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World Heritage Report on Yellowstone National Park's Threats Called "Superficial"


Is Yellowstone being adequately protected against threats to its ecosystem?

A draft report Yellowstone National Park officials have prepared on threats to the park has been dubbed "superficial," and even park officials admit it's not overly comprehensive.

The nine-page report (attached below) to be submitted to the World Heritage Committee in February takes a look at the park's progress in overcoming threats identified back in 1995. Park officials were required to update the committee every two years after it agreed in 2003 to remove Yellowstone from its list of heritage sites in danger.

But park watchers say the report is lacking, something Yellowstone officials don't dispute.

Tom Olliff, chief of the Yellowstone Resource Center, told Wyoming writer Brodie Farquhar the report was limited in scope and did not address threats that have come up since 1995, when the park was listed as being "in danger." Among the new threats are whirling disease, drought, the ongoing snowmobile debate, declining whitebark pine trees (which produce protein-rich nuts that grizzlies feast on), even climate change impacts.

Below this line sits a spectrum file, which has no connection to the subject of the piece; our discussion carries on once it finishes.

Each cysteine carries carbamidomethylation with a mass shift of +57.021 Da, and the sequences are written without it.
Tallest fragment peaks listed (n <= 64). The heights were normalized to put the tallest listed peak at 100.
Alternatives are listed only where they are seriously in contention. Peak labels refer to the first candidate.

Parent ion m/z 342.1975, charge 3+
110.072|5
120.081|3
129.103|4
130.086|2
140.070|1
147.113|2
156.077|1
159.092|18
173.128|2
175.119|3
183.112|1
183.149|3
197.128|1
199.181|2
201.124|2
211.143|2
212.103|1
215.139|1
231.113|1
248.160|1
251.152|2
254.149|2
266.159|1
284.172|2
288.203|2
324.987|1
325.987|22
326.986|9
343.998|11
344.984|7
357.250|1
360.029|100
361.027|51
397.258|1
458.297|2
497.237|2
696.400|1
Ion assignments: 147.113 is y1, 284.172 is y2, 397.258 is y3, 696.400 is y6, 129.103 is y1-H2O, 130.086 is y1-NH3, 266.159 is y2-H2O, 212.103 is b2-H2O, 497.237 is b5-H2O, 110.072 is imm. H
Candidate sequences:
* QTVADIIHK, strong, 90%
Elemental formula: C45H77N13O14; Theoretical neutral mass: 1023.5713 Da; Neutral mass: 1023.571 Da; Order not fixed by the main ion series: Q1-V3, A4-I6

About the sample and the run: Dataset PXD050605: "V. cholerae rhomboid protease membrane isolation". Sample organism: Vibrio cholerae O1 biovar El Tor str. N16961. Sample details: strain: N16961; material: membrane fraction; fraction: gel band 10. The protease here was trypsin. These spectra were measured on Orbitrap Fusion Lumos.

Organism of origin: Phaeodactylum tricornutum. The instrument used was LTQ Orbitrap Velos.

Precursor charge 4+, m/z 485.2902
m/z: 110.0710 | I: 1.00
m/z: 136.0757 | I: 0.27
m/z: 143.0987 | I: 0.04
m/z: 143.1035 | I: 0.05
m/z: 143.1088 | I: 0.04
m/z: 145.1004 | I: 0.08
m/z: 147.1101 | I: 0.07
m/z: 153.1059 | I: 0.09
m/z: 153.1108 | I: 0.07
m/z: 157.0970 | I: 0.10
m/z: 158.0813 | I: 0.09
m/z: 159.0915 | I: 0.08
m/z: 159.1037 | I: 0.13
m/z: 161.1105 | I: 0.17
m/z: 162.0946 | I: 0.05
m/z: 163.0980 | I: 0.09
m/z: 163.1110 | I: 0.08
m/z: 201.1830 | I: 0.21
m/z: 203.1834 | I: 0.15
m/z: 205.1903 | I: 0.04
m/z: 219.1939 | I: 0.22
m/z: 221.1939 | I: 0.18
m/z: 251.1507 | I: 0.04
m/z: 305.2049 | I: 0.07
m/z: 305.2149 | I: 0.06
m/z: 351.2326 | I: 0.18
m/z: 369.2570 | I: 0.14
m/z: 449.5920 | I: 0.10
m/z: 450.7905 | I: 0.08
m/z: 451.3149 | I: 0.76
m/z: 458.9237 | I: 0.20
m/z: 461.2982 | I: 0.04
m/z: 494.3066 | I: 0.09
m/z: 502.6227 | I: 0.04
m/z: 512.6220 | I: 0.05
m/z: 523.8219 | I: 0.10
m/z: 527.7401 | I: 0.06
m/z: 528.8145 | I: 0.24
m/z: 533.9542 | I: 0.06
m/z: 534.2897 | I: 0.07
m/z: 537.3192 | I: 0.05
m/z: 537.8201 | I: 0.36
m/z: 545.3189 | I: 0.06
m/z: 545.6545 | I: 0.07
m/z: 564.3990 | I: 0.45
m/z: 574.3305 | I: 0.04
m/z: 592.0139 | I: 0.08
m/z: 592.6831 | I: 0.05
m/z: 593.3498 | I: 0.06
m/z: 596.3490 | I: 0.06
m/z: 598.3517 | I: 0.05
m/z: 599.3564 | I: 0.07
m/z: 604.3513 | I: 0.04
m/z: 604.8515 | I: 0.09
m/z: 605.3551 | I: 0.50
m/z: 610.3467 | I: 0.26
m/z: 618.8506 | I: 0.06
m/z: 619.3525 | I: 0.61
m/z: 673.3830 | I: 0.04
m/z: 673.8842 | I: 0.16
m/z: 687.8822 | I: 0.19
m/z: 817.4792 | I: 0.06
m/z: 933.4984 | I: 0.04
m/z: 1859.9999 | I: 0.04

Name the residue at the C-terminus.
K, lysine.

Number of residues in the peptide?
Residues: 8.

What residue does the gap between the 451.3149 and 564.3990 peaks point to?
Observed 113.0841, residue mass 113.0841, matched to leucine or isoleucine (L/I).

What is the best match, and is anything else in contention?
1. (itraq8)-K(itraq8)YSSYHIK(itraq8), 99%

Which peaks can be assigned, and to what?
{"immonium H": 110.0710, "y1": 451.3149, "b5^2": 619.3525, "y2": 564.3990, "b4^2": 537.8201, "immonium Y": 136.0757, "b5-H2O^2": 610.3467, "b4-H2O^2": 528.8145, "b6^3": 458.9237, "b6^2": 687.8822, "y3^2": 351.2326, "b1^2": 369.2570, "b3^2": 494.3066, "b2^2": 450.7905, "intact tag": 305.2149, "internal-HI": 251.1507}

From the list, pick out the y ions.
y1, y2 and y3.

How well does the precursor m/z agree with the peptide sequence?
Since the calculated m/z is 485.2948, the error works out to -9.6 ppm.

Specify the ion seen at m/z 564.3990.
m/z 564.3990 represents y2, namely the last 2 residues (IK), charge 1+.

“Nothing is incorrect in the report,” Bill Wade, of the Coalition of National Park Service Retirees, told the writer. “It just doesn’t go far enough” and ignores issues such as the ongoing winter use/snowmobile controversy and efforts to eradicate brucellosis in Yellowstone bison.

You can read the rest of the story here.

Public comments on the draft report are being taken through January 25. You can mail your comments to Suzanne Lewis, Superintendent, Yellowstone National Park, P.O. Box 168, Yellowstone National Park, Wyoming, 82190-0168, hand-deliver comments to park headquarters in Mammoth Hot Springs, or email them from this site.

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